Cilia are minor miracles, and scientists are finally figuring out how to mimic them

A tiny movement of a microscopic cellular hair known as a cilia can’t do much on its own. But together, these structures routinely pull off biological miracles in the body. Cilia remove inhaled pathogens from the respiratory tract, transport cerebrospinal fluid through the brain cavities, transport eggs from the ovary to the uterus, and drain mucus from the middle ear to the nasal cavity. These tiny extracellular organelles exert precise microfluidic control over the body’s life-sustaining fluids. To better understand how these all-important natural wonders work, scientists have been trying to mimic them for years.

Now researchers have come a step closer, creating a chip covered in artificial cilia that can precisely control the tiny patterns of fluid flow. The developers hope that this technology will become the basis of new portable diagnostic devices. Currently, many diagnostic laboratory tests are time-consuming, resource-intensive, and require immediate human support. A cilia-covered chip, the researchers say, could enable field tests that would be easier, cheaper and more efficient than lab tests, and use much smaller samples of blood, urine or other test material.

Humans have achieved spectacular large-scale engineering feats, but “we’re still kind of stuck when it comes to engineering miniaturized machines,” says Itai Cohen, a physicist at Cornell University and senior author of a new Nature study describing his team’s cilia chip. Researchers have previously tried to make artificial cilia that work using pressure, light, electricity and even magnets. But one big hurdle remains: designing extremely small actuators — the parts of the machine that set the machine in motion — that can be controlled individually or in small clusters, rather than all at once.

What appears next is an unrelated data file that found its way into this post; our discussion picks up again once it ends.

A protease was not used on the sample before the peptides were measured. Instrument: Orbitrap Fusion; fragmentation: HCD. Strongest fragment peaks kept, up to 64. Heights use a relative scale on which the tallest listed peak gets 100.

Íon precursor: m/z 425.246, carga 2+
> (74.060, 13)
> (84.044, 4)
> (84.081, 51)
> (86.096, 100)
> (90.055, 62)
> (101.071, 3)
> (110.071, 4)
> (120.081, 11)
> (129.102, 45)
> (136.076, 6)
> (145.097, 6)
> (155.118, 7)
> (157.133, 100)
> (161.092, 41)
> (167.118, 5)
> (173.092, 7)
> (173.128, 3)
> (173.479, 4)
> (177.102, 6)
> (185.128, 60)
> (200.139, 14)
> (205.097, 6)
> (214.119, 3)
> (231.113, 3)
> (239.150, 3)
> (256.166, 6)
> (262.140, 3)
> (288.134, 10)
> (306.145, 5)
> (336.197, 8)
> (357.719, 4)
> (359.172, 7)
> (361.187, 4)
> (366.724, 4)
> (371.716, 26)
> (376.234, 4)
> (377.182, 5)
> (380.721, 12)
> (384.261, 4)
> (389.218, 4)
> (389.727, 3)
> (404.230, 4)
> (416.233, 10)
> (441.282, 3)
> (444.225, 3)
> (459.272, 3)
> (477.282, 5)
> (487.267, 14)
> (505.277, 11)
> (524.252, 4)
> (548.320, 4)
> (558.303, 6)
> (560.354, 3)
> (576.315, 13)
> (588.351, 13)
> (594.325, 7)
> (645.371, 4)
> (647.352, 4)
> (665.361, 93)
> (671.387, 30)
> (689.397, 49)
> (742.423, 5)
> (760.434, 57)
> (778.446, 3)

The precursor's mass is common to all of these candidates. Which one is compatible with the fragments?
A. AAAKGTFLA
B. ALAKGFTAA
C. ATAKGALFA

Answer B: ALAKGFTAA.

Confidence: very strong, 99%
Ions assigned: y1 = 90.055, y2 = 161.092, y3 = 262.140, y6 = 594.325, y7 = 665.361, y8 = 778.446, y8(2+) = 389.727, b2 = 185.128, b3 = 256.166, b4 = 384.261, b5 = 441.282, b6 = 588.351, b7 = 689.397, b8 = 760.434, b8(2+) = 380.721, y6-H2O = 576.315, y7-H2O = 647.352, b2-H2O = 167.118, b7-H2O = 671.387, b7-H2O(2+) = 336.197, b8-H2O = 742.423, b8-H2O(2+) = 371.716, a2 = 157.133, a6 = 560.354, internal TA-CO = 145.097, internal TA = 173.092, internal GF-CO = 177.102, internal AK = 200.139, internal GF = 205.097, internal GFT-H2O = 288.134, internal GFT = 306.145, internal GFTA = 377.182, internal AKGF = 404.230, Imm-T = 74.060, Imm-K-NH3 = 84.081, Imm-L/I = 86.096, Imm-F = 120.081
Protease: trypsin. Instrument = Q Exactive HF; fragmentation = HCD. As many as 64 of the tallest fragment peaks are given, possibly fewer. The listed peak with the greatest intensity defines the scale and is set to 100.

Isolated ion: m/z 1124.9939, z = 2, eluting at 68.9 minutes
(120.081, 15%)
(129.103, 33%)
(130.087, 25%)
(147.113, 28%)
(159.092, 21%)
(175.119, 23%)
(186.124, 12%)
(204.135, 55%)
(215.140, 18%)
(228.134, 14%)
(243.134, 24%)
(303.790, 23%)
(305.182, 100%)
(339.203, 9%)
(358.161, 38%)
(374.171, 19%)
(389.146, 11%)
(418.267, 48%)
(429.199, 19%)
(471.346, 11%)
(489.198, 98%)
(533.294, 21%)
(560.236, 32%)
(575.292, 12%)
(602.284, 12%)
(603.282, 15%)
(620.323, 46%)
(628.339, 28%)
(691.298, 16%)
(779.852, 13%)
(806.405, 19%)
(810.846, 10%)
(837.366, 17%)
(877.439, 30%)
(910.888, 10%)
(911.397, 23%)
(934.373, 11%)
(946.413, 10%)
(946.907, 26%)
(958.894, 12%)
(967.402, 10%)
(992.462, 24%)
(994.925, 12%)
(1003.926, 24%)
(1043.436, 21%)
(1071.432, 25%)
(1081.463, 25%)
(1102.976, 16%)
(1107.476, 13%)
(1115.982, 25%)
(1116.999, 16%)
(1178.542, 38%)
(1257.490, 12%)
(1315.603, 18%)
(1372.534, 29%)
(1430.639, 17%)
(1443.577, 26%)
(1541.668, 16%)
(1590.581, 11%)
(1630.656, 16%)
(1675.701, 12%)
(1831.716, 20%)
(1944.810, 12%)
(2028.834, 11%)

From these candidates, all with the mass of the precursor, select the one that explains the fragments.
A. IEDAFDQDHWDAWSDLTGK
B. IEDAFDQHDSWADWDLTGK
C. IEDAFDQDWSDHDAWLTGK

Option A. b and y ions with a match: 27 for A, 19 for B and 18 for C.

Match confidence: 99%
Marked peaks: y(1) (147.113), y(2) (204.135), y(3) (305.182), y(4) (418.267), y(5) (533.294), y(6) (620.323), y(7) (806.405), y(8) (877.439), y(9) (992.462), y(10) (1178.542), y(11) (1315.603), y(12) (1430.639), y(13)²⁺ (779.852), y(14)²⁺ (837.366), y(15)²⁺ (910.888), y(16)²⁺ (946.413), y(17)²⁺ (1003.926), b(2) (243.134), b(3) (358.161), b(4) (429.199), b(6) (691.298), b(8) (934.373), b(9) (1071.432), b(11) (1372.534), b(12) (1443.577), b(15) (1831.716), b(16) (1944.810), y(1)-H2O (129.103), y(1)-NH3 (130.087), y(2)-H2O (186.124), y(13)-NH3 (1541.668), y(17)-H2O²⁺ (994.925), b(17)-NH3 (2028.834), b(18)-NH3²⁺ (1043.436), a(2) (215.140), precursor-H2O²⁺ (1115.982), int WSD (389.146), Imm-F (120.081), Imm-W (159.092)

The Cornell researchers overcame this hurdle by taking inspiration from some things they learned in their previous work. In August 2020, Guinness World Records recognized Cohen and his team for designing the world’s smallest walking robot, a machine that was only a fraction of a millimeter wide and could walk on four bendable legs. Like those legs, the new artificial cilia are made of a bendable nanometer-thin film that can respond to electrical control. Each cilia is one-twentieth of a millimeter long (less than half the length of a mite) and 10 nanometers thick—thinner than the smallest cell organelle—with a strip of platinum on one side and a coating of titanium film on the other.

The key to the electrical control of these artificial cilia comes from their metallic composition. Running a low positive voltage through the cilia triggers a chemical reaction: when a drop of test fluid flows past it, the electrified platinum breaks down the water molecules in the drop. This releases oxygen atoms, which are absorbed into the platinum surface. The added oxygen stretches the band, causing it to bend in one direction. Once the voltage is reversed, the oxygen is pushed out of the platinum—and the cilium returns to its original shape. “So by oscillating the voltage back and forth, you can bend and unfold the strip, which will generate waves to drive the motion,” says Cohen. Meanwhile, the electrically inert titanium film stabilizes the structure.